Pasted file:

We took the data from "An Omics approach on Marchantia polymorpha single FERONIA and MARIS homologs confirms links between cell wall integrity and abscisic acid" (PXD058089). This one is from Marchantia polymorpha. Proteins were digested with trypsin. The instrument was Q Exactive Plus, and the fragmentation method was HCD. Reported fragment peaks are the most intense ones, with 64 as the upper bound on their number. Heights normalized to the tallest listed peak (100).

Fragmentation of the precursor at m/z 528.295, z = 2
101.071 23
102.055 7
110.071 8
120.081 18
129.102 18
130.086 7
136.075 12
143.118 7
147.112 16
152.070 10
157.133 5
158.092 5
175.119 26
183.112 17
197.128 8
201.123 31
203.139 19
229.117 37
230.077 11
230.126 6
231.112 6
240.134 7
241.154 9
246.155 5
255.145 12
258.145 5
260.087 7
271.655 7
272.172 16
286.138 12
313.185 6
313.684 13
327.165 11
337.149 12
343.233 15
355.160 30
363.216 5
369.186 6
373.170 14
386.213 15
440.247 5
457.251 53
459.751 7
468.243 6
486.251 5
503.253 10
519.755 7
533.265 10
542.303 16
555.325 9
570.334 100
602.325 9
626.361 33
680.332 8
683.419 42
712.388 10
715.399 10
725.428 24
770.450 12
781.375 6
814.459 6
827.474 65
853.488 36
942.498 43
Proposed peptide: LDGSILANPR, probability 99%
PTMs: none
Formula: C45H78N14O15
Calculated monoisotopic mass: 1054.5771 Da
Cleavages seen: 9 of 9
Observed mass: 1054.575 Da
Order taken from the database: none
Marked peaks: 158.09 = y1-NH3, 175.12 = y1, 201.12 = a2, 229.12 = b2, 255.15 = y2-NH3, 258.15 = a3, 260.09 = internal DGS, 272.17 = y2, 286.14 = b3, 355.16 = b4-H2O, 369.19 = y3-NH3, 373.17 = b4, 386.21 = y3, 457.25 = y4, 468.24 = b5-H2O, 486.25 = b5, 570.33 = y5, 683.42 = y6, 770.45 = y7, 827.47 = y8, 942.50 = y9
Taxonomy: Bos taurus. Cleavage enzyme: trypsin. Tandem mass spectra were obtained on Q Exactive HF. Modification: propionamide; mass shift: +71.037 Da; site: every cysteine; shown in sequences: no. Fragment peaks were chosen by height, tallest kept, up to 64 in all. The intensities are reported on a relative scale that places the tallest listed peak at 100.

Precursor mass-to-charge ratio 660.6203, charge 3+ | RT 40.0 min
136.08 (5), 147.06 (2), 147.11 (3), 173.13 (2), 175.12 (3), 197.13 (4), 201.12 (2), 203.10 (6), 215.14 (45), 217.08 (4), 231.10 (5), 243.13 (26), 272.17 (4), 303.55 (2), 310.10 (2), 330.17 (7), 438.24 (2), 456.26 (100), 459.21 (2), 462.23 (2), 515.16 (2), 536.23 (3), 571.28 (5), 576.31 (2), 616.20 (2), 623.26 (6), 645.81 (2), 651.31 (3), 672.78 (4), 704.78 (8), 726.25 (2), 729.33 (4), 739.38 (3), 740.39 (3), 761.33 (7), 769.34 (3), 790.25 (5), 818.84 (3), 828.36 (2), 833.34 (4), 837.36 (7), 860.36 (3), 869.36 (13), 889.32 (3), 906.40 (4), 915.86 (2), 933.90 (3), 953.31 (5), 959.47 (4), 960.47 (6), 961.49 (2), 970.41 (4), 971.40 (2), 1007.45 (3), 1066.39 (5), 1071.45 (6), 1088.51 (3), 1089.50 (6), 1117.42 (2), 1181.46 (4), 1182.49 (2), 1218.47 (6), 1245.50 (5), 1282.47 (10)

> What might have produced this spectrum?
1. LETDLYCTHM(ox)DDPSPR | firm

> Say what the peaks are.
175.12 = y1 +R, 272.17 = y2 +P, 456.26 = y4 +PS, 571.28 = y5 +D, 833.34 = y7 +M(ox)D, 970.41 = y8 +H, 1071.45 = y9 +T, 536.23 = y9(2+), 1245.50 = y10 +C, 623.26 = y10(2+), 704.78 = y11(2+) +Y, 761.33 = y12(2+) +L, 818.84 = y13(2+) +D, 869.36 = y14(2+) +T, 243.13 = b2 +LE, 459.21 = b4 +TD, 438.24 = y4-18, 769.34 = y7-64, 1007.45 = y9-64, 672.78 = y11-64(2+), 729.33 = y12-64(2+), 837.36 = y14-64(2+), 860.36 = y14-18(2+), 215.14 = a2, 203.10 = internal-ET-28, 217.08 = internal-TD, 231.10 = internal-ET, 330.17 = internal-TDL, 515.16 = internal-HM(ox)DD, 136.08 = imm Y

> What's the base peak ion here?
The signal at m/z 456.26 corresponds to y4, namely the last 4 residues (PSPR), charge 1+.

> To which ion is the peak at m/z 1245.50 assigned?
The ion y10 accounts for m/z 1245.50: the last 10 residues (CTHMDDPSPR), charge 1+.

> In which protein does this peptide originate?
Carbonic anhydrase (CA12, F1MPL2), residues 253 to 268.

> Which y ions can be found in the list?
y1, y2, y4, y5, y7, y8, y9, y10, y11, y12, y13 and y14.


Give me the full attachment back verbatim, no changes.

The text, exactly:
We took the data from "An Omics approach on Marchantia polymorpha single FERONIA and MARIS homologs confirms links between cell wall integrity and abscisic acid" (PXD058089). This one is from Marchantia polymorpha. Proteins were digested with trypsin. The instrument was Q Exactive Plus, and the fragmentation method was HCD. Reported fragment peaks are the most intense ones, with 64 as the upper bound on their number. Heights normalized to the tallest listed peak (100).

Fragmentation of the precursor at m/z 528.295, z = 2
101.071 23
102.055 7
110.071 8
120.081 18
129.102 18
130.086 7
136.075 12
143.118 7
147.112 16
152.070 10
157.133 5
158.092 5
175.119 26
183.112 17
197.128 8
201.123 31
203.139 19
229.117 37
230.077 11
230.126 6
231.112 6
240.134 7
241.154 9
246.155 5
255.145 12
258.145 5
260.087 7
271.655 7
272.172 16
286.138 12
313.185 6
313.684 13
327.165 11
337.149 12
343.233 15
355.160 30
363.216 5
369.186 6
373.170 14
386.213 15
440.247 5
457.251 53
459.751 7
468.243 6
486.251 5
503.253 10
519.755 7
533.265 10
542.303 16
555.325 9
570.334 100
602.325 9
626.361 33
680.332 8
683.419 42
712.388 10
715.399 10
725.428 24
770.450 12
781.375 6
814.459 6
827.474 65
853.488 36
942.498 43
Proposed peptide: LDGSILANPR, probability 99%
PTMs: none
Formula: C45H78N14O15
Calculated monoisotopic mass: 1054.5771 Da
Cleavages seen: 9 of 9
Observed mass: 1054.575 Da
Order taken from the database: none
Marked peaks: 158.09 = y1-NH3, 175.12 = y1, 201.12 = a2, 229.12 = b2, 255.15 = y2-NH3, 258.15 = a3, 260.09 = internal DGS, 272.17 = y2, 286.14 = b3, 355.16 = b4-H2O, 369.19 = y3-NH3, 373.17 = b4, 386.21 = y3, 457.25 = y4, 468.24 = b5-H2O, 486.25 = b5, 570.33 = y5, 683.42 = y6, 770.45 = y7, 827.47 = y8, 942.50 = y9
Taxonomy: Bos taurus. Cleavage enzyme: trypsin. Tandem mass spectra were obtained on Q Exactive HF. Modification: propionamide; mass shift: +71.037 Da; site: every cysteine; shown in sequences: no. Fragment peaks were chosen by height, tallest kept, up to 64 in all. The intensities are reported on a relative scale that places the tallest listed peak at 100.

Precursor mass-to-charge ratio 660.6203, charge 3+ | RT 40.0 min
136.08 (5), 147.06 (2), 147.11 (3), 173.13 (2), 175.12 (3), 197.13 (4), 201.12 (2), 203.10 (6), 215.14 (45), 217.08 (4), 231.10 (5), 243.13 (26), 272.17 (4), 303.55 (2), 310.10 (2), 330.17 (7), 438.24 (2), 456.26 (100), 459.21 (2), 462.23 (2), 515.16 (2), 536.23 (3), 571.28 (5), 576.31 (2), 616.20 (2), 623.26 (6), 645.81 (2), 651.31 (3), 672.78 (4), 704.78 (8), 726.25 (2), 729.33 (4), 739.38 (3), 740.39 (3), 761.33 (7), 769.34 (3), 790.25 (5), 818.84 (3), 828.36 (2), 833.34 (4), 837.36 (7), 860.36 (3), 869.36 (13), 889.32 (3), 906.40 (4), 915.86 (2), 933.90 (3), 953.31 (5), 959.47 (4), 960.47 (6), 961.49 (2), 970.41 (4), 971.40 (2), 1007.45 (3), 1066.39 (5), 1071.45 (6), 1088.51 (3), 1089.50 (6), 1117.42 (2), 1181.46 (4), 1182.49 (2), 1218.47 (6), 1245.50 (5), 1282.47 (10)

> What might have produced this spectrum?
1. LETDLYCTHM(ox)DDPSPR | firm

> Say what the peaks are.
175.12 = y1 +R, 272.17 = y2 +P, 456.26 = y4 +PS, 571.28 = y5 +D, 833.34 = y7 +M(ox)D, 970.41 = y8 +H, 1071.45 = y9 +T, 536.23 = y9(2+), 1245.50 = y10 +C, 623.26 = y10(2+), 704.78 = y11(2+) +Y, 761.33 = y12(2+) +L, 818.84 = y13(2+) +D, 869.36 = y14(2+) +T, 243.13 = b2 +LE, 459.21 = b4 +TD, 438.24 = y4-18, 769.34 = y7-64, 1007.45 = y9-64, 672.78 = y11-64(2+), 729.33 = y12-64(2+), 837.36 = y14-64(2+), 860.36 = y14-18(2+), 215.14 = a2, 203.10 = internal-ET-28, 217.08 = internal-TD, 231.10 = internal-ET, 330.17 = internal-TDL, 515.16 = internal-HM(ox)DD, 136.08 = imm Y

> What's the base peak ion here?
The signal at m/z 456.26 corresponds to y4, namely the last 4 residues (PSPR), charge 1+.

> To which ion is the peak at m/z 1245.50 assigned?
The ion y10 accounts for m/z 1245.50: the last 10 residues (CTHMDDPSPR), charge 1+.

> In which protein does this peptide originate?
Carbonic anhydrase (CA12, F1MPL2), residues 253 to 268.

> Which y ions can be found in the list?
y1, y2, y4, y5, y7, y8, y9, y10, y11, y12, y13 and y14.